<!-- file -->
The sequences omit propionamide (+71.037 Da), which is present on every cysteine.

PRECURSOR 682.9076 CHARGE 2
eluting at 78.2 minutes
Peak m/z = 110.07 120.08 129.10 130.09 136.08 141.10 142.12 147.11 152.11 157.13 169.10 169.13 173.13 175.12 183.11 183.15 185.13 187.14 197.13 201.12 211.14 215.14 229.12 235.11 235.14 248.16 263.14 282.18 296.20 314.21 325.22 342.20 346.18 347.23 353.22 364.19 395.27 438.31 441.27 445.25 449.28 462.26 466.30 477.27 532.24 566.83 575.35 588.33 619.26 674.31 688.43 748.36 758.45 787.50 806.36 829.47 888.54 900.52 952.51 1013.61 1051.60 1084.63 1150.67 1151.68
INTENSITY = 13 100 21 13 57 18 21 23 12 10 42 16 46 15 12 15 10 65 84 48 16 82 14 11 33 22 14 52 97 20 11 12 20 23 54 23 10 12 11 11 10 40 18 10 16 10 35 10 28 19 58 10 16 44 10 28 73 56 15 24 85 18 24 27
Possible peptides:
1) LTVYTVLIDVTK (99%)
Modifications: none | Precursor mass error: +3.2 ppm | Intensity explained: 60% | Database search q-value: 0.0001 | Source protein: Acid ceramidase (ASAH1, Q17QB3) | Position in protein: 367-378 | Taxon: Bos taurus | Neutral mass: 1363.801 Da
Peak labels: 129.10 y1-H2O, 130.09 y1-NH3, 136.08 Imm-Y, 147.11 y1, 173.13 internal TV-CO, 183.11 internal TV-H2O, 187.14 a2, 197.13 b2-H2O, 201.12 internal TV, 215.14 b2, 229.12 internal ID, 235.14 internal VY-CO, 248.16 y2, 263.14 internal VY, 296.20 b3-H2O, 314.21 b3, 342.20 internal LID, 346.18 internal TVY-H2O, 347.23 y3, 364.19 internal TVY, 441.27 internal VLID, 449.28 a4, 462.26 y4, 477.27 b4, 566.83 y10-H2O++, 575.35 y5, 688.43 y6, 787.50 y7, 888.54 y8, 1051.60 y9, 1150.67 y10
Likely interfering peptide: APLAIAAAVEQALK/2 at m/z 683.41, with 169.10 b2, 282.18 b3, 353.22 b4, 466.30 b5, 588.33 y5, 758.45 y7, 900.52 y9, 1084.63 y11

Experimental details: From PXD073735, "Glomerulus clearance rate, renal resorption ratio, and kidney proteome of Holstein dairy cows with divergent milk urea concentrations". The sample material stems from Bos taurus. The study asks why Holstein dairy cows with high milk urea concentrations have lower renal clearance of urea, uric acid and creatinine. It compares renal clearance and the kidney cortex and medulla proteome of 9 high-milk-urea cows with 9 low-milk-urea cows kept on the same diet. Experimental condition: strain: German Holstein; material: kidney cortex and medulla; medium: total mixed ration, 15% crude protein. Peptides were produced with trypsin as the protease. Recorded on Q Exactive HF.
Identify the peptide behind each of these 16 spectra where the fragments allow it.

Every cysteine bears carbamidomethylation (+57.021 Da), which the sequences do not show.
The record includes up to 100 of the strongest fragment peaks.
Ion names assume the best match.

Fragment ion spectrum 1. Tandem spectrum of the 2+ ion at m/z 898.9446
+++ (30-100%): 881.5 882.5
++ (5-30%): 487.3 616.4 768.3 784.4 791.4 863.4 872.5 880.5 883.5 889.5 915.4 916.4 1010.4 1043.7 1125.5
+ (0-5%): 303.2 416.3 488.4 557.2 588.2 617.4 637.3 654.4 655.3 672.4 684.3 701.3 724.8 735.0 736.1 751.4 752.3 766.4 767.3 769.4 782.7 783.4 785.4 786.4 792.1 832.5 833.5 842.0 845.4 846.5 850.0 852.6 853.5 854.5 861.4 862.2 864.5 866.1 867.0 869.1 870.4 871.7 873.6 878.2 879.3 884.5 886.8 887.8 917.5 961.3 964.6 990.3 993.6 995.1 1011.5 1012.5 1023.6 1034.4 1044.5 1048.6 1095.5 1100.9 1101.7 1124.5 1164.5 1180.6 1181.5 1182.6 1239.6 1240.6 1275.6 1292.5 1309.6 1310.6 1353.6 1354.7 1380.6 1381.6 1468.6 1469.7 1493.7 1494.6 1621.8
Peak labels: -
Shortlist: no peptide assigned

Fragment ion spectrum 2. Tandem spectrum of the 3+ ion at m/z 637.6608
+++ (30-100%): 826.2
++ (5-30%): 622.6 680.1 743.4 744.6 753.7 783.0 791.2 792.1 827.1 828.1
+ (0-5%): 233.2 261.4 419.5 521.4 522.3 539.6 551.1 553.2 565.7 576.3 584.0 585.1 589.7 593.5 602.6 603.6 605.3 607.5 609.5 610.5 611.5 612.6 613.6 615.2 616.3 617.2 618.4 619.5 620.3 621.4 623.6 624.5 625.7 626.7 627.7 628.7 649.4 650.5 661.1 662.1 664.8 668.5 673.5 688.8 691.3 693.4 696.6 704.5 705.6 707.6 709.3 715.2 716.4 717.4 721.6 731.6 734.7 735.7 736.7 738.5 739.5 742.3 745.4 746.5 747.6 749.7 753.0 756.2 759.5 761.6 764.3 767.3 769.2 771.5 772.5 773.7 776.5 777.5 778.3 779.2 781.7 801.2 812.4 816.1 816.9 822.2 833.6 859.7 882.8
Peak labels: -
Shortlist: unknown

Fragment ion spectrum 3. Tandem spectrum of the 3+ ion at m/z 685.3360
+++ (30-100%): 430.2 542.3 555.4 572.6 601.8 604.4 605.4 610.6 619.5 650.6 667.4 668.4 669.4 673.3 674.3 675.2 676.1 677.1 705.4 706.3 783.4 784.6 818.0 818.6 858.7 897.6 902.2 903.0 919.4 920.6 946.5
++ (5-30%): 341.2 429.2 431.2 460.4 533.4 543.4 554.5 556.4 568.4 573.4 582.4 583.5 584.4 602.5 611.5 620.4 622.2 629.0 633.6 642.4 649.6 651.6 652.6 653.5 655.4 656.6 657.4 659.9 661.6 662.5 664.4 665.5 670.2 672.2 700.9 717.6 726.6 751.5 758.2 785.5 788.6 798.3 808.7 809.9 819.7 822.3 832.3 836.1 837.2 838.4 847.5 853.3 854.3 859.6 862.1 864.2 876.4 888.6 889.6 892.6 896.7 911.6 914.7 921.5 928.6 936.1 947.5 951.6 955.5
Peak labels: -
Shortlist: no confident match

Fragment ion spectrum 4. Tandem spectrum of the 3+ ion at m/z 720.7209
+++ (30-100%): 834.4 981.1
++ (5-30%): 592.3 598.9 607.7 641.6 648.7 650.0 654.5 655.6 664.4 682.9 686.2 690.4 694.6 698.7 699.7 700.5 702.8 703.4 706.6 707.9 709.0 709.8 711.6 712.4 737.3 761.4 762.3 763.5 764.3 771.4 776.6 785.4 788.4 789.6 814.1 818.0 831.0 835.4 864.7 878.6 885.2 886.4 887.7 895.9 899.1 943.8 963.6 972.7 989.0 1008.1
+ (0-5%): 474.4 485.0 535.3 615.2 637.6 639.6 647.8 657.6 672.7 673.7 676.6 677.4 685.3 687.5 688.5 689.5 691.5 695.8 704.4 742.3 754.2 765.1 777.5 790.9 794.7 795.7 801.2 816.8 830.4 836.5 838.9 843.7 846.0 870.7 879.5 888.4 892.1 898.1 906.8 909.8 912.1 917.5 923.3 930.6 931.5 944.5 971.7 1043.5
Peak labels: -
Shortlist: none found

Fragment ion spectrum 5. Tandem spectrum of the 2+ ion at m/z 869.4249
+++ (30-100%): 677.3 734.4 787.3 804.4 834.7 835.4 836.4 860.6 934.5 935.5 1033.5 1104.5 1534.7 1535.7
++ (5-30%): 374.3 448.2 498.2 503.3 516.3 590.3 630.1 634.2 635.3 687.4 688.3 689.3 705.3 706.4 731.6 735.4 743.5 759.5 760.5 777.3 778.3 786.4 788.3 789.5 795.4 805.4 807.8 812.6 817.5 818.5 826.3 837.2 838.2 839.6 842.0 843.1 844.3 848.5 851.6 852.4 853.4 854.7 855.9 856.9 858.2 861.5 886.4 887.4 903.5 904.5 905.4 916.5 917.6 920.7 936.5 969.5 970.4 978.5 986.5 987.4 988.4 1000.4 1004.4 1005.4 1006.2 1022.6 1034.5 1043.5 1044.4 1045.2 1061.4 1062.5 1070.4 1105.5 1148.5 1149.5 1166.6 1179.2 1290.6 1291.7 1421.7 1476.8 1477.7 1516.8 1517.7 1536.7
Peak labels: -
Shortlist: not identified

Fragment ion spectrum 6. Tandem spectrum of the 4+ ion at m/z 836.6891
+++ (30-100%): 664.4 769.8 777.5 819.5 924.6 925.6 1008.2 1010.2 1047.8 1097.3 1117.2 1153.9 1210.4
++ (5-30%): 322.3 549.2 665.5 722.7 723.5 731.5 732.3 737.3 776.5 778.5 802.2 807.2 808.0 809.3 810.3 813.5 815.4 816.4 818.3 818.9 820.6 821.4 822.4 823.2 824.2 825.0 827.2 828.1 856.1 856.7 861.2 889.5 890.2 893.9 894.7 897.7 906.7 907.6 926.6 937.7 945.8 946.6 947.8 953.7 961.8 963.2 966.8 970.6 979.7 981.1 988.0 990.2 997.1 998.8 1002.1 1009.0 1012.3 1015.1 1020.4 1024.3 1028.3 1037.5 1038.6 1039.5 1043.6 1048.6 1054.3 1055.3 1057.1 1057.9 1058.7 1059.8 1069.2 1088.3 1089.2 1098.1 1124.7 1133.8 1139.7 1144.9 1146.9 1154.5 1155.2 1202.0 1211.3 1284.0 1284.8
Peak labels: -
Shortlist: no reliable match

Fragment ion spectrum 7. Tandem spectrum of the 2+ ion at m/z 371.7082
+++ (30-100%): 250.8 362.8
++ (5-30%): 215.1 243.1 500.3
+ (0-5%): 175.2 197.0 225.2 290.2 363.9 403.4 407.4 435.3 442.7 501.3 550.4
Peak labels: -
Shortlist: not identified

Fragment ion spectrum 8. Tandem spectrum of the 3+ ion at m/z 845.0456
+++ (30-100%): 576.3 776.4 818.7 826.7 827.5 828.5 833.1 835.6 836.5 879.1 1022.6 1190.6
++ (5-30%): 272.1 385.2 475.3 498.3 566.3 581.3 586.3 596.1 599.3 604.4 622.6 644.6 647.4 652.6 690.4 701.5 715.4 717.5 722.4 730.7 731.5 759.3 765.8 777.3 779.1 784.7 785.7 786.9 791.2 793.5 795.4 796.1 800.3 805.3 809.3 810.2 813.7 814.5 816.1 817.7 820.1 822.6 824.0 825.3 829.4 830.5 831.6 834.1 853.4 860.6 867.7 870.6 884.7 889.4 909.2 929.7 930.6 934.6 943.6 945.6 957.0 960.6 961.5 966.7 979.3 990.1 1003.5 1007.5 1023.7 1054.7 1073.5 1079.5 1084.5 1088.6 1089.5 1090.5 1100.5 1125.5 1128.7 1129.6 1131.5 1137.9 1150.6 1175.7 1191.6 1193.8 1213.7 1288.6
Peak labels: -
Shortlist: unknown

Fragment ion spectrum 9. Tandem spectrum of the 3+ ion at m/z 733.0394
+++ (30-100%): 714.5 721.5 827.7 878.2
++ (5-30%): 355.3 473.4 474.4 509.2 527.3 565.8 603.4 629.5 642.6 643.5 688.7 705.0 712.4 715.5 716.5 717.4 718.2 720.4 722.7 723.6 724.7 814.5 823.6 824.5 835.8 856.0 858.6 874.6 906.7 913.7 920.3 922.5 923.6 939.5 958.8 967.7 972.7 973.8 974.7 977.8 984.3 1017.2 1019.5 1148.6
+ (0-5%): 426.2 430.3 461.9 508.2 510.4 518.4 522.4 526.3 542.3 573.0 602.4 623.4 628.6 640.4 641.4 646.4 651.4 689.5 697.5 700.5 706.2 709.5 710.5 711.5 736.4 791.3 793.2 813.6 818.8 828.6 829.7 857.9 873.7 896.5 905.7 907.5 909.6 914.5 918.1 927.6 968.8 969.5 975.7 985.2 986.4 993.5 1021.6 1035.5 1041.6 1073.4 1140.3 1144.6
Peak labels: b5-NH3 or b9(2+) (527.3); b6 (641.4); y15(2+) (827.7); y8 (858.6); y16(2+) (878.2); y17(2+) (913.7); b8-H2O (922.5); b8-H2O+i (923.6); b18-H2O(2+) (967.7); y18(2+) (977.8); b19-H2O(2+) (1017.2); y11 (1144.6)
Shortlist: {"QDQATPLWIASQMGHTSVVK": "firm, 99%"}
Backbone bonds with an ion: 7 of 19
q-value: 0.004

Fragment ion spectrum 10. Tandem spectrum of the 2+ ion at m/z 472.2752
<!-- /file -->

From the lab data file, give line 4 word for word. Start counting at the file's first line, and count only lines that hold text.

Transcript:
Peak m/z = 110.07 120.08 129.10 130.09 136.08 141.10 142.12 147.11 152.11 157.13 169.10 169.13 173.13 175.12 183.11 183.15 185.13 187.14 197.13 201.12 211.14 215.14 229.12 235.11 235.14 248.16 263.14 282.18 296.20 314.21 325.22 342.20 346.18 347.23 353.22 364.19 395.27 438.31 441.27 445.25 449.28 462.26 466.30 477.27 532.24 566.83 575.35 588.33 619.26 674.31 688.43 748.36 758.45 787.50 806.36 829.47 888.54 900.52 952.51 1013.61 1051.60 1084.63 1150.67 1151.68